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Yash Singh
USACO Photoshoot

USACO Photoshoot Bronze US Open 2022 Problem 1

In this blog post I'll go over the USACO Photoshoot Bronze US Open 2022 Problem 1 using other resources and solutions.


According to the problem statement, the input is a string that consists of two characters, G and H, both representing two separate breeds of cows. The farmer wants to arrange the string in such a manner that as many as possible of the even positions contain a G. The commands he gives to the cows is a number kk where the first kk cows have to reverse themselves in order.


First of all, we can group the cows into pairs because reversals might change a GH to an HG but the two cows will still be in a pair. Next, let's represent all GH's as a 1 and all HG's as a 0. Also represent all GGs and HHs as _s. For example, the following input: GG|HG|GH will become _01. We want to maximize the amount of HG or 0s. Whenever we reverse any prefix, we are flipping the 1s to 0s and 0s to 1s and reversing the order. For example, an operation on a prefix of 5 to the following:


For clarity, let's drop all _s as they do not have any effect on the end result. Now we have the following: 1101011. Given any string like this, we can come up with an all 0 solution to it, through the following:

0001011 # flip prefix of 2
1111011 # flip prefix of 3
0000011 # flip prefix of 4
1111111 # flip prefix of 5
0000000 # flip prefix of 7

To get to this point, it took us 5 operations. Notice that in each operation we are "equalizing" the first two segments of opposite bits. For example, when we have a 110 we are turning it into a 000 so we can flip the first three as a whole. We continue this process till all the segments are equalized with one operation for each segment. Let's try another input 010100110.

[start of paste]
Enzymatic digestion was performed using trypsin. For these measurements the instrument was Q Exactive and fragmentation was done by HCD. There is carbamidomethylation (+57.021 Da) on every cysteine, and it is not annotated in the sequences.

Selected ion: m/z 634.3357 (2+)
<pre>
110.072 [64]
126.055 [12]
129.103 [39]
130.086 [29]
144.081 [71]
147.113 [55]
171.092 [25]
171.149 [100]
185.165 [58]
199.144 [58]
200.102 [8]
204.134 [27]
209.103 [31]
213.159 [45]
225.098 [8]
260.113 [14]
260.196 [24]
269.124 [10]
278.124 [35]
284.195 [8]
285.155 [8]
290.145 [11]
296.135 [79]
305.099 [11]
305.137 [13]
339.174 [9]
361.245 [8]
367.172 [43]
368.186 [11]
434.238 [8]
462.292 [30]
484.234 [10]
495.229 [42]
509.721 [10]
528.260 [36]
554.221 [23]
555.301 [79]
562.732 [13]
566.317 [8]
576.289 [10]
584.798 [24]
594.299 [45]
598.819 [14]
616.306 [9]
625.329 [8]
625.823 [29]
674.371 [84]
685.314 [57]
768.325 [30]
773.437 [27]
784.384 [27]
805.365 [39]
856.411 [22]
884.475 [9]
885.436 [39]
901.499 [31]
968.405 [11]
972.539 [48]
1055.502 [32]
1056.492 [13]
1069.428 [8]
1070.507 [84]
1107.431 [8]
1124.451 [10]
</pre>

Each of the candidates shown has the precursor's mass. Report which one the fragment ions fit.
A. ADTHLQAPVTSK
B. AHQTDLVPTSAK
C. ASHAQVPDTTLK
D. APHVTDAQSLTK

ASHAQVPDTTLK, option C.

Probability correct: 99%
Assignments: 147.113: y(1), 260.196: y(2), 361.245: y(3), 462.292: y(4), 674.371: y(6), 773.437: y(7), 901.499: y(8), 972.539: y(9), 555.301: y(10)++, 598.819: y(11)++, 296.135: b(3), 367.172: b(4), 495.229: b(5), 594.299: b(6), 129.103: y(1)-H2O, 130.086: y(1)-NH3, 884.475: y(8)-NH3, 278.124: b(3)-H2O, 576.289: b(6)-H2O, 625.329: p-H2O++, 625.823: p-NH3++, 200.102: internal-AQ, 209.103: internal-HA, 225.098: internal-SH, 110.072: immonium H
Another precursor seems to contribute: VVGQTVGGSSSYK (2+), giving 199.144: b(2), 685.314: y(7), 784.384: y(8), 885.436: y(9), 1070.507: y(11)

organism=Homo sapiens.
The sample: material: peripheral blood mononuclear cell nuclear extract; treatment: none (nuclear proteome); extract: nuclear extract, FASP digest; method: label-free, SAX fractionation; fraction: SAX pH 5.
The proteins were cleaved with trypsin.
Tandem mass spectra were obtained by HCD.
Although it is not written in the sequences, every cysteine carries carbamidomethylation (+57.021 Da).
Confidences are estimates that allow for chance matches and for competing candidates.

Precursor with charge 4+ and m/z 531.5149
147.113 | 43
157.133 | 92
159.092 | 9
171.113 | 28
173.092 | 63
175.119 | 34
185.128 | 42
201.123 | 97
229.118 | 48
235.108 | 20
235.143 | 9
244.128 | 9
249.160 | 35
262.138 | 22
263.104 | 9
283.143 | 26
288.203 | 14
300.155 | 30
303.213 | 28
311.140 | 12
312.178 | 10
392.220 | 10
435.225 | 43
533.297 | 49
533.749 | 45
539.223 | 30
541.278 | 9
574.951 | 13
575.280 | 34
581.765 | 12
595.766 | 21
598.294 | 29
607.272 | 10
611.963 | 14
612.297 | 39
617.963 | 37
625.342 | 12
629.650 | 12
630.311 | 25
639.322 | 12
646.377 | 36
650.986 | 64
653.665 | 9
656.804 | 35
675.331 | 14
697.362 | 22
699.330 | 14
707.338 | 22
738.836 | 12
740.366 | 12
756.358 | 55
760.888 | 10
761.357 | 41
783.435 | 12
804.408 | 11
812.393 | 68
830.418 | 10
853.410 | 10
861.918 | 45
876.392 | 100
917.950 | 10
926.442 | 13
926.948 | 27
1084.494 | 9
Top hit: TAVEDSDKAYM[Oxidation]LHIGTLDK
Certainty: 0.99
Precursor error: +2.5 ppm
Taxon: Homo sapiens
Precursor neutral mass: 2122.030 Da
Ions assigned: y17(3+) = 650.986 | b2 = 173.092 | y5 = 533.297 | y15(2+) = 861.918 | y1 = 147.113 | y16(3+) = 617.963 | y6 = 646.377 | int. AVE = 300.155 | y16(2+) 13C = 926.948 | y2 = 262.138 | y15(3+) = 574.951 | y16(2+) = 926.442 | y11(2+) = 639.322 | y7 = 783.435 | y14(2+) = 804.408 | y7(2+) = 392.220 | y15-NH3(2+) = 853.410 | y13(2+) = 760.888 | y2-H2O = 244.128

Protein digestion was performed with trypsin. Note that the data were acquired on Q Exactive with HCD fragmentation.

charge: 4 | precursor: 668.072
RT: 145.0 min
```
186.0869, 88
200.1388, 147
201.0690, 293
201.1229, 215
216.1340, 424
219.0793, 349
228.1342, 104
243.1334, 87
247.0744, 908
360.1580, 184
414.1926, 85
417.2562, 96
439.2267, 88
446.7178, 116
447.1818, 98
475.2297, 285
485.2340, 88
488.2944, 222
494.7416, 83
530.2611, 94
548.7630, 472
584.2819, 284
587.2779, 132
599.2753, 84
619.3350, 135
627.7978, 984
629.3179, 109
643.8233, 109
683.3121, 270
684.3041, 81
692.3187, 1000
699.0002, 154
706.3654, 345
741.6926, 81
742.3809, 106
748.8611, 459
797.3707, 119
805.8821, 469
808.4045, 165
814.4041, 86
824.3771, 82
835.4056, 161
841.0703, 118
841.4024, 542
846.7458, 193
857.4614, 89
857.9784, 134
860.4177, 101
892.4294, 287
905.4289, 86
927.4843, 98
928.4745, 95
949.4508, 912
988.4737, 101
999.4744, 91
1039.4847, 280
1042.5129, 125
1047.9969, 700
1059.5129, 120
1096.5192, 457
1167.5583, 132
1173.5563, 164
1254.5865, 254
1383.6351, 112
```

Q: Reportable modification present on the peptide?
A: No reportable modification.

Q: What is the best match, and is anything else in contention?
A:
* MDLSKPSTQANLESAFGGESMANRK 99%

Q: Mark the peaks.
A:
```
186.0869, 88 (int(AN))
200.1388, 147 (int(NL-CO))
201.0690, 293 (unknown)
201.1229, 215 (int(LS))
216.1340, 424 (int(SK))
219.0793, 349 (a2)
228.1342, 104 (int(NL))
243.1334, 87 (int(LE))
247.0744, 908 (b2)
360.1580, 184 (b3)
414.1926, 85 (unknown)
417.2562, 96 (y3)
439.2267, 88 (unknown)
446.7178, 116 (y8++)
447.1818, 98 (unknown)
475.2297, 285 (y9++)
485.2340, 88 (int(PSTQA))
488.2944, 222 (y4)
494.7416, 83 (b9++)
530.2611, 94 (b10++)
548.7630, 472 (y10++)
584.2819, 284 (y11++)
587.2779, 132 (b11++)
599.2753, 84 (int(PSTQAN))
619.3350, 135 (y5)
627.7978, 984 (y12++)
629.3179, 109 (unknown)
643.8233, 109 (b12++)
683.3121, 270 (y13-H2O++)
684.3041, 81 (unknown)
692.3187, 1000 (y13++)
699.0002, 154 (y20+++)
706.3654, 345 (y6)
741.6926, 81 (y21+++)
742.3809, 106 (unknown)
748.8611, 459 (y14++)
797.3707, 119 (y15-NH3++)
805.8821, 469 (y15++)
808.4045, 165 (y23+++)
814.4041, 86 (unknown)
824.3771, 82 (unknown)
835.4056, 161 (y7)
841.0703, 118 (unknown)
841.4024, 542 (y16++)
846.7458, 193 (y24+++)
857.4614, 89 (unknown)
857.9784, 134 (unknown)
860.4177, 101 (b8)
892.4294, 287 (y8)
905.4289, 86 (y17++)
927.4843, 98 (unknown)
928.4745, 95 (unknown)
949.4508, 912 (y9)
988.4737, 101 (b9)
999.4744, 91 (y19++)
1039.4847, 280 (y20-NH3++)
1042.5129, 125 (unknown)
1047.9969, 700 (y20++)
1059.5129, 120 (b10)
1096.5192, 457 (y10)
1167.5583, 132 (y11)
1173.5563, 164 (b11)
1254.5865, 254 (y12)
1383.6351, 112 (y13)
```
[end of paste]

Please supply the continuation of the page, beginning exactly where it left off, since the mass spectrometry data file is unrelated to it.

110100110 # flip prefix of 1
000100110 # flip prefix of 2
111100110 # flip prefix of 3
000000110 # flip prefix of 4
111111110 # flip prefix of 6
000000000 # flip prefix of 8

Notice how even though we could divide the 010100110 into 7 segments, we took 6 operations since the last segment consisted of 0 which could be neglected. This is an edge case we need to account for in our implementation.


Let's go through an implementation in C++:

#include <bits/stdc++.h>

using namespace std;

int main() {

  int n;
  cin >> n;
  int last{-1}, ans{0};
  for (int i{0}; i < n; i += 2) {
    char x, y;
    cin >> x >> y;
    // Prevent _s
    if (x != y) {
      // If the pair is GH (incorrect)
      if (x == 'G') {
        // If the last pair wasn't GH then we have to flip (otherwise we can group)
        if (last != 1) {
        // Set last to GH
        last = 1;
      // Otherwise if the pair is HG (correct)
      else { // x == 'H'
        // If the last pair wasn't HG
        if (last != 0) {
        // Set last to HG
        last = 0;
  // Handle edge case where last one is already right
  // We don't need to flip the last one another time
  if (last == 0) {
  cout << ans;

Lessons Learnt

A few lessons learnt through this problem is that you should try to break down and make the input simpler, because through that patterns may emerge that can ultimately lead to the solution.